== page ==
A writing professor at Harvard once recalled a frequent experience. Asked at a cocktail party what his job was, he would explain that he was a nonfiction writer. How interesting! The conversation would continue inexorably and not unpleasantly through a series of questions about his previously published work. Finally, the dreaded inquiry came. “What are you working on now?”

It may seem benign on the page, but consider the many pitfalls of answering. Like questions about my plans after graduation or about whether those jeans fit nicely across the back, this question is a trap. Answer too elaborately, and you risk cornering yourself into a never-ending and increasingly complex conversational wormhole with someone who was really only asking out of courtesy anyway. Give a cursory reply, and you instantly reduce your life, your work, and your aspirations to careless inconsequence.

The key to mastering these situations, the professor pointed out, is to distill the answers to sprawling personal questions down to a single sentence. Then, deliver that sentence with complete confidence. What am I doing after graduation? I will be working as a medic and freelance journalist in Seattle. Oh, and those jeans are slimming.

The one-sentence method is foolproof when deployed correctly. I have been woefully unable to apply it, however, to the thing that I most frequently explain: my senior thesis project.

Reach back for a moment, and see if you can’t sift from your muslin memory some recollection of being a college senior. After three years of study, you have just begun to know something about a subject. A senior thesis, you are told, will be the academic culmination of your time at Harvard.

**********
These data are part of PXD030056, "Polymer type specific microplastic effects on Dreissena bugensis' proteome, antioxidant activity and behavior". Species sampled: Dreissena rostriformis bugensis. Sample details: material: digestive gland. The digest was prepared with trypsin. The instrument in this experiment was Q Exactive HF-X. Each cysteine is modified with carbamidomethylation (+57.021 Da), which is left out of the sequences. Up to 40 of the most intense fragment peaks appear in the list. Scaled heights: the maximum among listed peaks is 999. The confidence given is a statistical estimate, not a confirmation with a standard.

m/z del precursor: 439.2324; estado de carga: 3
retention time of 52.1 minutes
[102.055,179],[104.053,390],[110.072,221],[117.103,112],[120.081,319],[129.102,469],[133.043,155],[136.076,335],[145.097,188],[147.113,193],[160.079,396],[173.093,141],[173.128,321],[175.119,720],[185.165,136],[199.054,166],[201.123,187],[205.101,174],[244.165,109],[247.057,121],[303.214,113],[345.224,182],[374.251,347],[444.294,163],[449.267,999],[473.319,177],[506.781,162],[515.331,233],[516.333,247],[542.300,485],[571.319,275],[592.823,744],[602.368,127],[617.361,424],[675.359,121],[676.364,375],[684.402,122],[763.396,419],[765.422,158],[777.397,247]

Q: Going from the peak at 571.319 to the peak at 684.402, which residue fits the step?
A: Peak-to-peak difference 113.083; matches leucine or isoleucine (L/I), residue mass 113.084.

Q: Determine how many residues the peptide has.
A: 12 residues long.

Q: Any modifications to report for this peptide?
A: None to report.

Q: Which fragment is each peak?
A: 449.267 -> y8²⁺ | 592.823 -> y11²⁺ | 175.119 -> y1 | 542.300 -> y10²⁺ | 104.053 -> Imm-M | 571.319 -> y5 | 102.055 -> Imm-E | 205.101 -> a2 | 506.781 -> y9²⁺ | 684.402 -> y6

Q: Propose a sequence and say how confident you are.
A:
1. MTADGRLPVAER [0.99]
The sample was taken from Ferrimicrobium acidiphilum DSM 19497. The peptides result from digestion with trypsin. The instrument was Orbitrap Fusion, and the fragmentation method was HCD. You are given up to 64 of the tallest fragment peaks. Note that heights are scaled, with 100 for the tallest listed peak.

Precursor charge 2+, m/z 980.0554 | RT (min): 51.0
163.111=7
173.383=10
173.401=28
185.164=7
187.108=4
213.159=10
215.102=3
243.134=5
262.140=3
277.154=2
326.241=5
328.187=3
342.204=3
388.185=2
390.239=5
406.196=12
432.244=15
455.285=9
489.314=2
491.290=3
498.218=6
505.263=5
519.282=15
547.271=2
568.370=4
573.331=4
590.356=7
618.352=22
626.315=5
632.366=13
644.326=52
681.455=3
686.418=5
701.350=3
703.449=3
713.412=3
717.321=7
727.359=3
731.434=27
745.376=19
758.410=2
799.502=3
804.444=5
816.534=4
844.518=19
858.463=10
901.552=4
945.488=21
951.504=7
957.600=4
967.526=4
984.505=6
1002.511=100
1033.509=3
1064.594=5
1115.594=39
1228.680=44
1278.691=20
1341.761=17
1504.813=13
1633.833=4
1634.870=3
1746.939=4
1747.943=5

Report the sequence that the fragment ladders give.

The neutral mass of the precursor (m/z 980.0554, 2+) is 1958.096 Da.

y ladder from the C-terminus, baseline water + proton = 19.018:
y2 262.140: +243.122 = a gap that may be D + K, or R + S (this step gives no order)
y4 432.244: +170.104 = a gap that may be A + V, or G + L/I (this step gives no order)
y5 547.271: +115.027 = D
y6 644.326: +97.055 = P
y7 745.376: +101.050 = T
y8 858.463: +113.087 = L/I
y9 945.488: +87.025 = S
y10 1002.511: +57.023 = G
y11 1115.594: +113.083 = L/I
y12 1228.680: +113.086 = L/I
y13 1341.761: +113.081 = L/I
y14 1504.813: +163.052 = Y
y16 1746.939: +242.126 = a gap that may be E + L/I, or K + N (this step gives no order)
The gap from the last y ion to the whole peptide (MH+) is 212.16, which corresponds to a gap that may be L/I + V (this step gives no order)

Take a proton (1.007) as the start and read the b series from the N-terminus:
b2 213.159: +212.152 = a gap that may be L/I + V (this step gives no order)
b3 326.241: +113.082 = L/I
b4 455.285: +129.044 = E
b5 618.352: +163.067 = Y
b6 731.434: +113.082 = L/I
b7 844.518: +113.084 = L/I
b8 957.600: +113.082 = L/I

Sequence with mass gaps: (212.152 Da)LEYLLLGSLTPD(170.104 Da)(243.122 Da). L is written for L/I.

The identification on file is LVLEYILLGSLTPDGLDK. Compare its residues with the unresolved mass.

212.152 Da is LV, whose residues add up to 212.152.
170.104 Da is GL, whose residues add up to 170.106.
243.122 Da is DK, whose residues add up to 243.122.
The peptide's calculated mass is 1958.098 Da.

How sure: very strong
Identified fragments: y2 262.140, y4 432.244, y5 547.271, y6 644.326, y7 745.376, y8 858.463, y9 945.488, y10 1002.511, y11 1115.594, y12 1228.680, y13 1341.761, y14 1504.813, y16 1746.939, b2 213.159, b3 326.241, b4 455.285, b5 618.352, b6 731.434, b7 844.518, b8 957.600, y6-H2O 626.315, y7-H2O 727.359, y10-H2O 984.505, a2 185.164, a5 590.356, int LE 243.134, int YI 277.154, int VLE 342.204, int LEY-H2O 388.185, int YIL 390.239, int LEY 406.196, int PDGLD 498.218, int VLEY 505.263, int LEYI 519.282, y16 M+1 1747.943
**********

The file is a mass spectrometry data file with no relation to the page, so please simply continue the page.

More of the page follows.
Now, neck-deep in a neurobiology research project, it is clear that my thesis is less a magnum opus than a reflection of my intellectual infancy. After toiling in the pits of innovation for a summer, my results clearly add little to a vast body of neurobiological knowledge. This has taken a disturbingly small toll on my ego. My results are still endlessly interesting to me, and I want nothing more than to share them with everyone willing to lend an ear.

Unfortunately, I cannot apply the one-sentence method to my senior thesis. The problem is semantic. The one-sentence method relies on the use of words that are instantly recognizable. This is all the more crucial when describing a project in the hard sciences. Which is why it is so inconvenient that the most recognizable word in my thesis topic is “pain.” Go ahead. Try telling someone that the subject you spend the most time on is pain. Horror is a best-case scenario.

However, there are few words to substitute for “pain” without toeing the line of pretentious obscurity. Eyes glaze over at the word enzyme, let alone nociception. One way around that is to be purposely misleading. What is my thesis about? I am studying how discomfort affects quality of life. Never mind that we are talking about the quality of mouse life.

I prefer, though, to throw the whole thing out the window and just be honest. At least my project does not sound boring. Once I have you hooked, we can let the conversation shift to the nature of pain and whether I am a monster. And for all my angst over how to represent myself and my work, at the end of the day I wouldn’t give up those probing, questioning conversations for anything. Being challenged to explain a project that is entirely my own might just be the academic culmination that writing about it was supposed to be.

If you’re an undergraduate or graduate student and have an essay to share about life at Harvard, please email your ideas to Jim Concannon, the Gazette’s news editor, at Jim_Concannon@harvard.edu.

Fakhri A. Bazzaz